If I were to say I worked as a model, what would you imagine I looked like? What body type would I have? Would a figure that is in proportion, thin, a size 8 and below with a 24" inch waist come to mind? That is the problem. The first assumption of a model is to generalise that they are thin, in some cases under weight, and have a body that is non-representational of society. I am not the generalisation. I am a curve model.
I am raising awareness of the lack of diversity of body types in modelling, in particular where I am based, in Scotland. Scotland is a wonderful country and there are amazing creatives here. However, the curve industry is very limited. When I first started modelling, I unhealthily tried to lose weight as I thought this would make me successful. I had such a destructive and negative opinion of myself. I am now at a place where I am happy with my body and I aspire to help others who are going through the same detrimental path as I did. I first started to use Instagram to launch my awareness project where I promote body positivity and post candid shots of my modelling and the challenges I face. Recently, I wrote an article, I AM CURVE that was published front page and as a double page spread in The Daily Record. I have been interviewed by STV Glasgow and BBC Radio Scotland to raise more awareness. I have received such positive feedback that I have realised the potential my project has to actually make a difference. The next part of I AM CURVE is a lingerie editorial that will start a body revolution. The shoot features a Scottish lingerie designer, Serène Intimates, photographer, Clare Coulter and makeup artist, Alice Martin. Quotes made by the public in response to my article are inscribed across selected images to reflect society's agreement for diversity of body types in modelling.
I decided to launch my project after spending the summer in London. Here, I met with top agencies, worked with great photographers and saw how far behind Scotland was in accepting models larger than a size 8. I reflected on my own experiences and realised how much of a problem this is. When I attend castings or jobs I always feel anxious the night before that they wouldn't have my size in clothing. I felt it was a need to notify a photographer that I had not worked with before that I was a size 12. Sometimes this was an issue, most of the time photographers really appreciate what I represent. There are curve models out there, some signed, however little you see them. The work is non-existent and I have not yet seen a campaign in Scotland feature curve models. I have had photographers decline to work with me due my hip size. I was walking in a fashion show and the designer did not have the right clothes for me. I was embarrassed and the designer had to go back to her studio and pick up larger sizes. As I began to develop my book I reached out to bigger agencies in Scotland and was told on one occasion by a booker: "You do know that we sign girls that are aged 18 and have 34′′ hips." What upset me about this was not the fact I did not have 34′′ hips, but the attitude of the industry towards models beyond a 34′′ measurement. We are not accepted.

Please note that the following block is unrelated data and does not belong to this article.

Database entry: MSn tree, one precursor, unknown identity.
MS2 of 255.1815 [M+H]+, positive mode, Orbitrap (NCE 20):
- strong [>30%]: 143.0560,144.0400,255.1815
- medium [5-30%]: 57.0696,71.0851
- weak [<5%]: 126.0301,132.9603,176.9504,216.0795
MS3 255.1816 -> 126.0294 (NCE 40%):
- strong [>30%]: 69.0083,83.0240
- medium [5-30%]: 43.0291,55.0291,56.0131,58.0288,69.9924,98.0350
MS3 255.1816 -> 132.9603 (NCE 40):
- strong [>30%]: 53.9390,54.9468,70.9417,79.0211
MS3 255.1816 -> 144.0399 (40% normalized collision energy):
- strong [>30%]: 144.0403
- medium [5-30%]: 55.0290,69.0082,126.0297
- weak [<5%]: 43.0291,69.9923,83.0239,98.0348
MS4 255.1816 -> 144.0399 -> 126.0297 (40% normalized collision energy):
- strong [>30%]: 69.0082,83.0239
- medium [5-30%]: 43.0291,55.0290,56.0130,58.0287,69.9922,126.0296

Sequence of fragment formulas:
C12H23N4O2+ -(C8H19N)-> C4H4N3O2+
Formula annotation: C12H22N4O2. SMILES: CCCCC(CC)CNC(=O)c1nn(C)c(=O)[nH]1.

The purpose of my project is to raise awareness that curve modelling exists. The industry, for some reason, is hiding this revolution. There are models who are breaking the boundary. Iskra Lawrence, Ashley Graham, Tess Holliday and Robyn Lawley are models who have become Instagram stars and are campaigning for change. These are supermodels and they should be sought after and featured in the same campaigns as straight size models. There should be no divide.
Regardless of modelling, these woman are role models and have helped me believe in myself and embrace my body and beauty. I know that regardless of modelling I would still have a negative opinion of myself. Curve modelling has given me confidence and the drive to help others who feel or felt the same as I did. Society is very visually orientated and looks play a major role in everyday life. We are bombarded with images of perfection and feel like we are not good enough if we don't strive to look the same. If we stop caring so much about appearance or focusing so much attention in being 'beautiful' the constant critique of yourself will disappear. We are all unique and we all have different opinions of what is beautiful. However, why is the modelling industry and society so fixated on being thin if beauty is subjective? If there were more diverse body types we wouldn't be having this conversation. I am curve. Accept me.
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